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Best Pubs in Dublin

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Across the river from the Four Courts stands The Brazen Head, reputed to be the oldest pub in Europe. A tavern has stood on this site since Viking times and The Brazen Head celebrated its 800th birthday in 1998. James Joyce was a regular and makes two references to a "Brazen Head" in Ulysses. Today one can enjoy a drink, order some scrumptious food and listen to the impromptu Irish traditional sessions that usually take place at the weekend; all in a historical and literary setting.

If you have never been to Dublin before and want to experience what it was like here before Ireland's fin-de-siécle economic boom, head for Grogan's. The seemingly immortal owner and barman, presides over the second home to a heady mix of artists, writers, street performers, hippies, students and diehard locals. There's no music, but you won't really notice because there's a unique atmosphere created by a city-centre pub with great Guinness, no pretensions and friendly staff who will make you a lovely ham and cheese toasted sandwich, even at 10.30p on a Saturday night.

The Porterhouse Brewing Company, established in 1989, was Dublin's first microbrewery. It has, ever since its inception, produced some of the best brews in the city, including its own very fine porter. Their Temple Bar brewpub is located on Parliament Street, where patrons are lured inside, thanks to the enormous vats that are visible from the street. Owing to its popularity, the place gets a little crowded towards the end of afternoon. Midst a handsomely decorated dining area, home-brews are served with much love along with a good selection of delicious pub grub. Not to be missed here are Temple Bräu, Hop Head and Wrasslers 4X Stout, couple these refreshing drinks with a portion of chicken wings; you'd soon be coming back for more!

This charming traditional pub is often frequented by journalists, due to the fact that it's directly across the road from the side entrance to the Irish Times building. The bar's interior remains virtually untouched by the ravages of the Celtic Tiger, and the antique décor and polished woodwork make for a relaxing pint. The function room upstairs is sometimes used for literary events such as poetry readings and writers' workshops.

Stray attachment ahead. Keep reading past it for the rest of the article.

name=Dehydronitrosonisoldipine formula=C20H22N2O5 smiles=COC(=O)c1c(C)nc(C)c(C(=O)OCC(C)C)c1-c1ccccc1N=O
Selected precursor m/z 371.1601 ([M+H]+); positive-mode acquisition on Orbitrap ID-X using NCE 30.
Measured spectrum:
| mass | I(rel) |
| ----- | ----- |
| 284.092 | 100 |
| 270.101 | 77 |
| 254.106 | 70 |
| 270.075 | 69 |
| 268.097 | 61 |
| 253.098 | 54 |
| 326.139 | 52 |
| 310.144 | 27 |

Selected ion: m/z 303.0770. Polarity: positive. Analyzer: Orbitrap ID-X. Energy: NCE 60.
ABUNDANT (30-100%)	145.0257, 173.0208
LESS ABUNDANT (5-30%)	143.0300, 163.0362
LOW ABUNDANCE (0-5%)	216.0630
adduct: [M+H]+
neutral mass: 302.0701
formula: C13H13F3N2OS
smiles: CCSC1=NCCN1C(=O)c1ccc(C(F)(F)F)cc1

Cassidy's is a pleasant local pub a little out from the City-Center, and its biggest claim to fame is the fact that Bill Clinton had at least three sips of a pint of Murphy's beer here when he visited Ireland in December 1995. For atmosphere and character it hardly merits the trek out to Camden Street, but if you happen to be in the area going to a night-club like the POD or Mono, you might as well have a pint (or even two) here in Bill's honor.

Located directly across the road from its historical namesake, the Ha'penny Bridge Inn is a busy, friendly and traditional pub that gets extremely lively at the weekends. The venue upstairs features a variety of different acts, ranging from open-mic comedy clubs to traditional Irish music sessions. Well worth a visit, and a great place for a quiet mid-week pint.

The Hole In The Wall is reputed to be the liveliest pub in the neighborhood. It is situated at the edge of Dublin's beautiful Phoenix Park and is a great spot for a pint on a summer evening. On Sundays, a carvery lunch is served. Traditional Irish ballad sessions are also hosted at this venue on a regular basis for the entertainment of the patrons. Hole in the Wall is the place to be if you want to meet new people and unwind as the locals do.

This long-established city-center pub hosts three separate comedy-themed nights during weeknights. On Monday, the venue plays host to the Comedy Improv, a show in the Who's Line Is It Anyway mould, while Wednesdays and Fridays feature more conventional stand-up routines. The Comedy Cellar is the longest-running club of its kind in the city, and the small capacity of the International ensures an intimate, and often hilarious, night out. Check website for details and timings.

Popular both local medical school and law students, this rather smoky bar has a tendency to become riotous after college rugby matches. The decor is spartan and a trifle uncomfortable but probably needs to be, as anything plush would get ruined. The pub also happens to be featured in Flann O'Brien's anarchic novel At-Swim-Two-Birds.

This well-preserved Victorian pub is an unassuming hive of entertainment in the city center. The downstairs bar is a fine example of a traditional Dublin pub; small, smoky and with a healthy mix of youngsters and die-hard regulars. Upstairs is home to a small venue with a program of comedy, theater and music. A poster on the outside of the pub will tell you what's on.

This long-established traditional pub is virtually synonymous with the Abbey Theatre, just across the street. Displaying an impressive collection of theater posters, the pub is, unsurprisingly, a popular haunt for actors, directors and die-hard locals. The Neptune Lounge, in the basement, caters for a younger, far grungier crowd who frequently annoy the quiet folk upstairs with their jukebox. The choice is yours!

If you happened to have been in Dublin more than a decade ago and have fond memories of this tiny but friendly bar, you're in for a surprise. The Foggy Dew has been completely refurbished of late, and is now at least ten times the size of its former self. Opening late at the weekends, the Foggy Dew remains busy, vibrant and still full of life. Live music on Sundays is pretty much a tradition by now, while the bar's wall creates its own dazzle with the interesting rock music artifacts that adorn it.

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